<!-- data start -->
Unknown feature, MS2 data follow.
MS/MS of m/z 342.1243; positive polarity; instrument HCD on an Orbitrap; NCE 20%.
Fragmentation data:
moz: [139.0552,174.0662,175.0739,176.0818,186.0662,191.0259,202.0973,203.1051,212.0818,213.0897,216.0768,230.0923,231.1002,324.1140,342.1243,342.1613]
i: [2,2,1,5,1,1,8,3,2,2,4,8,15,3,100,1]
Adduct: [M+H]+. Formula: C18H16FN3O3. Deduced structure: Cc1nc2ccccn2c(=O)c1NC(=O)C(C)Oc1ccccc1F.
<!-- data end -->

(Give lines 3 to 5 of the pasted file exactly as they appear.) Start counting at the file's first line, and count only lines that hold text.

Fragmentation data:
moz: [139.0552,174.0662,175.0739,176.0818,186.0662,191.0259,202.0973,203.1051,212.0818,213.0897,216.0768,230.0923,231.1002,324.1140,342.1243,342.1613]
i: [2,2,1,5,1,1,8,3,2,2,4,8,15,3,100,1]